News 19 Aug. 2022

Curtis Files SCOTUS Amicus Brief in 303 Creative v. Elenis

Acting as pro bono counsel, Curtis filed an amicus brief in the U.S. Supreme Court in 303 Creative v. Elenis, a case in which the Court will consider whether a business that offers custom wedding websites to the general public may use free speech as a justification for refusing to sell those websites to same-sex couples in violation of anti-discrimination laws. The lead amici are Adventist Forum, a nonprofit committed to promoting conversation on contemporary issues within the Seventh-day Adventist Church, and Seventh-day Adventist Kinship International, Inc., a nonprofit dedicated to creating a safe social and spiritual community for current and former LGBTQ Adventists and allies. Both organizations include members who believe that marriage—whether of opposite- or same-sex couples—is sacred and that respecting the right of same-sex couples to marry is consistent with religious freedom.

“We’re truly honored to present amici’s perspective on marriage to the Supreme Court and to relay their concern that allowing discrimination against same-sex couples actually undermines religious freedom and opens the door to other forms of harmful discrimination,” said Curtis partner Juan Perla, who led the Curtis appellate team in this effort. Other members of the team included partner Hermann Ferré and associates Nathaniel Ament-Stone, Kaitlyn Devenyns, Aubre Dean, and Allesandra Tyler.

Petitioners (303 Creative LLC and its owner, Lorie Smith) claim that Colorado’s Anti-Discrimination Act (CADA) compels them to “endorse” or “celebrate” same-sex marriage in violation of the First Amendment’s Free Speech Clause. Smith also wishes to post a statement on her website stating that she will not create websites for same-sex marriages. The U.S. Court of Appeals for the Tenth Circuit held that CADA did not impermissibly infringe on free spech.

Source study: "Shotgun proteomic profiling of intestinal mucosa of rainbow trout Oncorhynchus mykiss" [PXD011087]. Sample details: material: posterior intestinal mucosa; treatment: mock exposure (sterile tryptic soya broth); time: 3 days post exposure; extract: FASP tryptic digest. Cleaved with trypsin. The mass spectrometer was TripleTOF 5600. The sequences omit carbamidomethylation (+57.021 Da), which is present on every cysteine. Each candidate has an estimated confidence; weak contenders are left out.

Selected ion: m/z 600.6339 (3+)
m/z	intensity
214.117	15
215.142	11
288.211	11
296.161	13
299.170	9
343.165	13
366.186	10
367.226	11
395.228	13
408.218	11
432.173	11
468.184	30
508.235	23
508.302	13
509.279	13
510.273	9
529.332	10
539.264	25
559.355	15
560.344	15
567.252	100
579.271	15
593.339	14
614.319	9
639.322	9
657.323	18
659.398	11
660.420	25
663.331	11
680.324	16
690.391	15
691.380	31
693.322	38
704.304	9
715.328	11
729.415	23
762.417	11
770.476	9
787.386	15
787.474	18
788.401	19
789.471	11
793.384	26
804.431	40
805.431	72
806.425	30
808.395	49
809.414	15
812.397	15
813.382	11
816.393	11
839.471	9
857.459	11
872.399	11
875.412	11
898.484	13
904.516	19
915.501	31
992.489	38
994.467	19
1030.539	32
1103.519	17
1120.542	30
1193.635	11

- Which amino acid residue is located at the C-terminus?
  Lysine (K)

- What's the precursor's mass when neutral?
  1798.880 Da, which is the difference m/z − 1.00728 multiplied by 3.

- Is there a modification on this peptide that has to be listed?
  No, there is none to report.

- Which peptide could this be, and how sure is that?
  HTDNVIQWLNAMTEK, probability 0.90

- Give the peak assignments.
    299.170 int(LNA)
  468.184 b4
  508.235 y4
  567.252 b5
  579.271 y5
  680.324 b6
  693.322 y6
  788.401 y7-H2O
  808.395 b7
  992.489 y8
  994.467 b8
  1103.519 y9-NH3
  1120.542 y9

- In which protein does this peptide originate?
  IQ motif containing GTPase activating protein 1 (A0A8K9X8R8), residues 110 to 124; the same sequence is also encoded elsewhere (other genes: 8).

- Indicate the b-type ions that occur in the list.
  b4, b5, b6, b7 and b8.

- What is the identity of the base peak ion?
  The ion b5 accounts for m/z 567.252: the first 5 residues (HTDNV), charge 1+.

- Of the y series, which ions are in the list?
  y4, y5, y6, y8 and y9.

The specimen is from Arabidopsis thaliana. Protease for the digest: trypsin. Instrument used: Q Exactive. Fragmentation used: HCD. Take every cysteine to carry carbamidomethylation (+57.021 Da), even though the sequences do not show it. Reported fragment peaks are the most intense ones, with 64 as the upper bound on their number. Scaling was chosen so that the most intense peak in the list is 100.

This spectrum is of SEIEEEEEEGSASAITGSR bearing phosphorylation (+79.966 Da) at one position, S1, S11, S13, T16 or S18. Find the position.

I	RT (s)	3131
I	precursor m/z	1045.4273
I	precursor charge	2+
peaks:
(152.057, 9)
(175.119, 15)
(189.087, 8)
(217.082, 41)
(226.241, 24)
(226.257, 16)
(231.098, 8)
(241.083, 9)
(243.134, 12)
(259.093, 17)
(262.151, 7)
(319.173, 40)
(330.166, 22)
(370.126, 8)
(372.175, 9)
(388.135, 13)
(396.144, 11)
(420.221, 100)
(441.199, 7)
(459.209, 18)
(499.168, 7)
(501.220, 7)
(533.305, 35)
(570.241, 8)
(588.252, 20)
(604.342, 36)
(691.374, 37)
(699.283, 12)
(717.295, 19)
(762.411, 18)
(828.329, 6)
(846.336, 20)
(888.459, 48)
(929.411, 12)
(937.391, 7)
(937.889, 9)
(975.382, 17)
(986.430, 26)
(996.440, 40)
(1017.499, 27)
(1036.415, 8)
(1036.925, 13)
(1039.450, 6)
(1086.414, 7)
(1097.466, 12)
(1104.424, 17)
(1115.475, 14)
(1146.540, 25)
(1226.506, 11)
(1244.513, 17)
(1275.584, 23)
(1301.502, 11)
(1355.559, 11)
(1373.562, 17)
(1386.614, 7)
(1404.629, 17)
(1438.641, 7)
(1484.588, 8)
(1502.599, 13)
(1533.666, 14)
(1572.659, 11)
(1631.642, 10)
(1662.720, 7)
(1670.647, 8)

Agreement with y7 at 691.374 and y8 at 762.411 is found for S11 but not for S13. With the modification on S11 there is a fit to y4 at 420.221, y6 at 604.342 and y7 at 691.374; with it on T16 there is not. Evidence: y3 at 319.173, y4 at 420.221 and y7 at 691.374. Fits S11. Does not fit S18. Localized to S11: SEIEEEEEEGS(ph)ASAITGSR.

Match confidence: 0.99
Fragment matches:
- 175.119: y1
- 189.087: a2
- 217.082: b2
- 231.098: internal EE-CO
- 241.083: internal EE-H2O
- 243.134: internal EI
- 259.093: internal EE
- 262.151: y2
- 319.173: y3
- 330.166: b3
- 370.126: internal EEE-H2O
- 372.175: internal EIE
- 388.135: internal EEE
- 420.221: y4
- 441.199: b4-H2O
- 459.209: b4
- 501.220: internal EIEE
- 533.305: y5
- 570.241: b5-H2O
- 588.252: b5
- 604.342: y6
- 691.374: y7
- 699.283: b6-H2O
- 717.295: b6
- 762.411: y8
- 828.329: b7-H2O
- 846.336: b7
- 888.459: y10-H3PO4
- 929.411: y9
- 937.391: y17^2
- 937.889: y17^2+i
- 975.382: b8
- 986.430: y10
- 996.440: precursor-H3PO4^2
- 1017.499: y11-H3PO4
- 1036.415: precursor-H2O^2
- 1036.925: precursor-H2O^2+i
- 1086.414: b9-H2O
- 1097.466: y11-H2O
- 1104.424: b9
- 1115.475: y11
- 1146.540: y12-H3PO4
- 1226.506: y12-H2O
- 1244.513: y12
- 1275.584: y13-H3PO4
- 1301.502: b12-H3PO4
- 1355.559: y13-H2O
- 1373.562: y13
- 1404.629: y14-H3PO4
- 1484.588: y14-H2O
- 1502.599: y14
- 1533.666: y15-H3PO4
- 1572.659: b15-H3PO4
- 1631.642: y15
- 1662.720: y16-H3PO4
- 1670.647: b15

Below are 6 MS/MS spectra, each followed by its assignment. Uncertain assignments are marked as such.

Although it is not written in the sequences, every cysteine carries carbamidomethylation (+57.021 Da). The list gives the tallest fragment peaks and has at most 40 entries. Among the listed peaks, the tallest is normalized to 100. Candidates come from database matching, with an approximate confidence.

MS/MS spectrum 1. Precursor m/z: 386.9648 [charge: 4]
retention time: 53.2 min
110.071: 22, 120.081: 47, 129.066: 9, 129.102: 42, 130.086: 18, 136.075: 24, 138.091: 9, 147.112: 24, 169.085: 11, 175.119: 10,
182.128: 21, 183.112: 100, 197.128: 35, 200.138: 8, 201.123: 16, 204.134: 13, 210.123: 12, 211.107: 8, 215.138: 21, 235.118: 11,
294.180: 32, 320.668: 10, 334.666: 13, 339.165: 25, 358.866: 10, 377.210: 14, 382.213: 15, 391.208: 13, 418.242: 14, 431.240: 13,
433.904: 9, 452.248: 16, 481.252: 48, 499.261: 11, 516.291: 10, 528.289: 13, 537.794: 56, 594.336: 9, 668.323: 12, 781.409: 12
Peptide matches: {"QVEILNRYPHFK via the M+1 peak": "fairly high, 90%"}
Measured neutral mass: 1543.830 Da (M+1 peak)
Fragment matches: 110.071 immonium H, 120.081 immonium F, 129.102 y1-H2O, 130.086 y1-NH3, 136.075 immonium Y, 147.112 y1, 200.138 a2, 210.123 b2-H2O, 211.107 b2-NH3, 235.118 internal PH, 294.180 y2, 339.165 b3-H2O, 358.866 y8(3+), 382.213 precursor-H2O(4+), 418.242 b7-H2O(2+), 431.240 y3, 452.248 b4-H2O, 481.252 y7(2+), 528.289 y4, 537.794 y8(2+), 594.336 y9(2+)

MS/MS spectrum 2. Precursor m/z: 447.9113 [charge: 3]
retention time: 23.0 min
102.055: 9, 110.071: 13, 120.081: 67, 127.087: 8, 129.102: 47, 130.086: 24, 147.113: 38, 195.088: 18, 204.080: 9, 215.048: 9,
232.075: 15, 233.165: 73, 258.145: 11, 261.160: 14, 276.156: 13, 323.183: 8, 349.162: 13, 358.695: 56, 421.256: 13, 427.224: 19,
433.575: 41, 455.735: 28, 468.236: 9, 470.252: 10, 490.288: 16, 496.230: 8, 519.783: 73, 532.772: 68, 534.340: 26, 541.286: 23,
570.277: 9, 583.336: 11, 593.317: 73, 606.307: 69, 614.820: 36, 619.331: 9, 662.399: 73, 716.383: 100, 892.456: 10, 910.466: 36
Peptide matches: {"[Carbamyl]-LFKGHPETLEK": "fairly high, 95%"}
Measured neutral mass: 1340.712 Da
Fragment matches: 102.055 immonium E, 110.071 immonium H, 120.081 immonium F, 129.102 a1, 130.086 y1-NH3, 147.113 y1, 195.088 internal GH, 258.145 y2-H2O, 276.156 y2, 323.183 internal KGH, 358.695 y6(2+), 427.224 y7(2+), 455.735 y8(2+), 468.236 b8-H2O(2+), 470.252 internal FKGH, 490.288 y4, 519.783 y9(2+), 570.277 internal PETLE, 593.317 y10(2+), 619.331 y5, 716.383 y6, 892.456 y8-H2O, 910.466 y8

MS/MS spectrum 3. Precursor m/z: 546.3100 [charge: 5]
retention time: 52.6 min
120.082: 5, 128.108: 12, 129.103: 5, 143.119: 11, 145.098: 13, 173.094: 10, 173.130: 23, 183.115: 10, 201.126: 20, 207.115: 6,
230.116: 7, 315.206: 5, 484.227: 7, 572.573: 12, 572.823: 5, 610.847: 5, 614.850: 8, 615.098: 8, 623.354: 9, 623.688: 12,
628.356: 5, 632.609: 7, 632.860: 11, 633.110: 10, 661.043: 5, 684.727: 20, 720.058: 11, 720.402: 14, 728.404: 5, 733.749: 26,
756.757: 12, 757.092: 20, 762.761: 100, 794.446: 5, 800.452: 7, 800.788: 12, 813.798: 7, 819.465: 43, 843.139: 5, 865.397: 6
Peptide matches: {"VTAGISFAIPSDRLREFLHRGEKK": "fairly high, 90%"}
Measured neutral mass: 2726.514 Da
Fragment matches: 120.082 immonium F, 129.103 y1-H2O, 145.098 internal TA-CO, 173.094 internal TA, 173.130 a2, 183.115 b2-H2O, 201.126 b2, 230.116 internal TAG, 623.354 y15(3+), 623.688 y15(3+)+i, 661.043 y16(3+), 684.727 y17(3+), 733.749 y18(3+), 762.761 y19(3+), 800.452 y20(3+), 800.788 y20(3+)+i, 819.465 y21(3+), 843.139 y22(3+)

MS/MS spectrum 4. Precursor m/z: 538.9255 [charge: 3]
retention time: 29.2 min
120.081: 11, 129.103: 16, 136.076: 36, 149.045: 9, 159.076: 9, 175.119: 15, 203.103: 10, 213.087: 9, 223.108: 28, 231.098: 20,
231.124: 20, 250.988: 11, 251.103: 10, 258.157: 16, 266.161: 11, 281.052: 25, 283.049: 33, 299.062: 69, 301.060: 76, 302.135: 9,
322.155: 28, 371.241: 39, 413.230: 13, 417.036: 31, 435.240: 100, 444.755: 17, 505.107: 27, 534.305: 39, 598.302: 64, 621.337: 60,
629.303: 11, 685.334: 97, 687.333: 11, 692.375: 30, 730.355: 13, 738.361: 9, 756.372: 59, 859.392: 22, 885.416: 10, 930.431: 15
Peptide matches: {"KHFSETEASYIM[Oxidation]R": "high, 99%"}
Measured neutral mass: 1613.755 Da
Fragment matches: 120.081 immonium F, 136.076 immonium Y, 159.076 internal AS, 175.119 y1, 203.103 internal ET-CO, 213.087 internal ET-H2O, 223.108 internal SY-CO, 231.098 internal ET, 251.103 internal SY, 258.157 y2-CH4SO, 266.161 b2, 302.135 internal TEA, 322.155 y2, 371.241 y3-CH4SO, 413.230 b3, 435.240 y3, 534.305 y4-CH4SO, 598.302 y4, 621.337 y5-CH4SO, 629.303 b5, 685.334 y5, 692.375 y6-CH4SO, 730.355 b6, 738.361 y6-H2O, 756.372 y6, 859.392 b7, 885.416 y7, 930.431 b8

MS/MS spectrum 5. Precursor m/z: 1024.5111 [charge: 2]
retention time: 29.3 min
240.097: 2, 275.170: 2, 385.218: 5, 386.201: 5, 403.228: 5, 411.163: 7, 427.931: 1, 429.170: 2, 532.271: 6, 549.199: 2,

Curtis’s amicus brief supports affirming that judgment, arguing that CADA and similar federal and state anti-discrimination laws further compelling state interests in promoting religious pluralism and tolerance by prohibiting discrimination against same-sex couples both because of their sexual orientation and their religious beliefs about marriage. Moreover, CADA does not compel any particular message; it only prohibits the denial of service on protected grounds, leaving commercial artists like petitioners free to express their beliefs through their designs and allowing customers to decide whether they wish to engage those design services. The brief was joined by 31 individuals who are current or former ministers (or their spouses), professors, or administrators in the Adventist church or affiliated institutions.

“Thanks to the Curtis team, this marks an historic first opportunity for a group of LGBTQ Seventh-day Adventists and their allies to defend a broad spectrum of minority rights at this level,” said Alexander Carpenter, Executive Director of Adventist Forum. “I’m proud that this amicus brief makes the case that diversity and equal treatment enrich our body politic. More than an argument against fear, this document is a guide toward a strong future for individual rights and institutional growth.”

Click here to read the brief on the Supreme Court's website.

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